Sarena Phonngavong began working as a “float” at Miniapple in the fall of 2020. With a bachelor’s degree in computer science from the University, Phonngavong said while she is not interested in being a teacher, working with children in an educational environment taught her unique lessons about technology and its impact.

“I could see how children act when they have a screen in front of them and how they act in a school setting, and then be like, ‘Okay, well, as much as I love to develop things and create different programs, I know that there is a strict line that you shouldn’t cross,’” Phonngavong said. 

Phonngavong added that her time at Miniapple has also helped shape her career goals.

“At first when I chose software engineering, I was like, ‘Big tech, blah, blah, blah, make a lot of money,’” Phonngavong said. “Now, I’m so open to doing startups or doing something where tech and education can intertwine.”

Originally from Sri Lanka herself, Perera said Miniapple prioritizes teaching students respect and global awareness. Bearing resemblance to the University’s structure, Miniapple welcomes students, parents and teachers from around the world. 

“We have people from all over the world at our school, teachers and students, and that’s what the University is too,” Perera said. “We are all equal and we are teaching the children to be respectful of that as well.” 

Frigaard said that with several international students in her class whose parents are University professors, the diversity helps introduce students to different cultures and better understand their classmates.

“It’s cool for kids to get exposure to people from different countries [and] people that speak different languages,” Frigaard said. “We like to teach the children about all the different holidays that are around because a lot of our families in the classes celebrate them, so their families can come and share about their traditions.” 

In addition to being engaged in global education, Miniapple students are surrounded by the culture of a Big Ten college town, with fraternity and sorority houses as neighbors. Burns said she was initially concerned about the clash of dynamics but has since been relieved of worry.

“My first question was, ‘Do we have a lot of issues during homecoming week and things like that?’ and [Perera] was like ‘No, not at all,’” Burns said. “I think that’s really special because we have no issues during the day, there’s no interruption.”

Phonngavong said she has noticed Miniapple’s University student neighbors’ consideration for the school’s environment and its students.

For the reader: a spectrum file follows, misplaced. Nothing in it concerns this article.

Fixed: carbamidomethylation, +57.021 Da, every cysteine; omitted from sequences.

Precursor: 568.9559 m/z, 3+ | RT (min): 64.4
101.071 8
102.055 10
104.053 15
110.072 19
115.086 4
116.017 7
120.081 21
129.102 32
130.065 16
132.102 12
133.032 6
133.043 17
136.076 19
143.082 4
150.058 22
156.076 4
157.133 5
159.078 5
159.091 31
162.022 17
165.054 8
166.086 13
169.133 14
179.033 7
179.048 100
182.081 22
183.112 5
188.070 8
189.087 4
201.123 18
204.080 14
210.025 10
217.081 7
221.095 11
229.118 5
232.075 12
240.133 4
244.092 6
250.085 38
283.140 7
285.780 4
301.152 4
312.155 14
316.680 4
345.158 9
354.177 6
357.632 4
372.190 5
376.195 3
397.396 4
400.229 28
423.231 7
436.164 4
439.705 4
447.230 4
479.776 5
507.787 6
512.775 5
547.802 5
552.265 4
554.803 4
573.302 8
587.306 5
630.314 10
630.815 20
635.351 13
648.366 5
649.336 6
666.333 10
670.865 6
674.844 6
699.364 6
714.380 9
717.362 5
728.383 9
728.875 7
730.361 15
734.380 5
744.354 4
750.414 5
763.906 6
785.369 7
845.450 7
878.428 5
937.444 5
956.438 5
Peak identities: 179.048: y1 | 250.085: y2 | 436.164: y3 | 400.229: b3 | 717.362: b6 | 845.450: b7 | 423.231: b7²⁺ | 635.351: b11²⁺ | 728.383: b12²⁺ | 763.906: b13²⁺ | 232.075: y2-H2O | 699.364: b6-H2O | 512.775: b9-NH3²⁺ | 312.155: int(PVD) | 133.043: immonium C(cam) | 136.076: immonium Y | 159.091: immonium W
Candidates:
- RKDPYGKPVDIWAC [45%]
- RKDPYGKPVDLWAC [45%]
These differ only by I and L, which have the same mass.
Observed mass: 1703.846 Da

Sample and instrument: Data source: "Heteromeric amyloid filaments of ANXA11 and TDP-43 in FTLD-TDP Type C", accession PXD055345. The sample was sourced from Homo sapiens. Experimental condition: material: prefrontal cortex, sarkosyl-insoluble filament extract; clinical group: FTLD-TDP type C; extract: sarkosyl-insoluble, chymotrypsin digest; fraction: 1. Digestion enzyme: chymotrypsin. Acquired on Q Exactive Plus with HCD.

“I’ve seen lots of changes of the frats noticing that the kids are outside and they change the music,” Phonngavong said. “They stop playing [beer] pong and throw a football around, which is really sweet to see.” 

Frigaard said being located in a college town offers a special opportunity for students to connect with an unfamiliar world beyond Miniapple’s walls.

“When we go on walks, there’s always like a million things to look at and see and I think kids appreciate that,” Frigaard said. “They get to kind of interact with people that they wouldn’t have seen and learn how to interact with others.”

A steady dynamic that has withstood the test of time, Perera said the connection between the University and Miniapple has remained successful because, while different, both institutions share a common goal.

“The end result should be helping the community, helping people who want to go into early childhood education and children matter because they are the future,” Perera said. “When you work together, we are trying to achieve that common goal, providing the best education possible.”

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  • Lynn Assimacopoulos
    Feb 12, 2024 at 11:01 am

    Hearing about this is wonderful. Both my husband, who trained as a Surgeon at the U of MN…and myself who graduated as an RN from the U of MN School of Nursing…..enrolled all of our three sons in Montessori Schools. First in St. Louis Park and later when we moved to Omaha, Nebraska they continued there. Each one spent 3 pre-school years in Montessori before starting first grade in public schools. This was one of the best things we could do for our young boys and it was well worth every minute they spent learning in Montessori.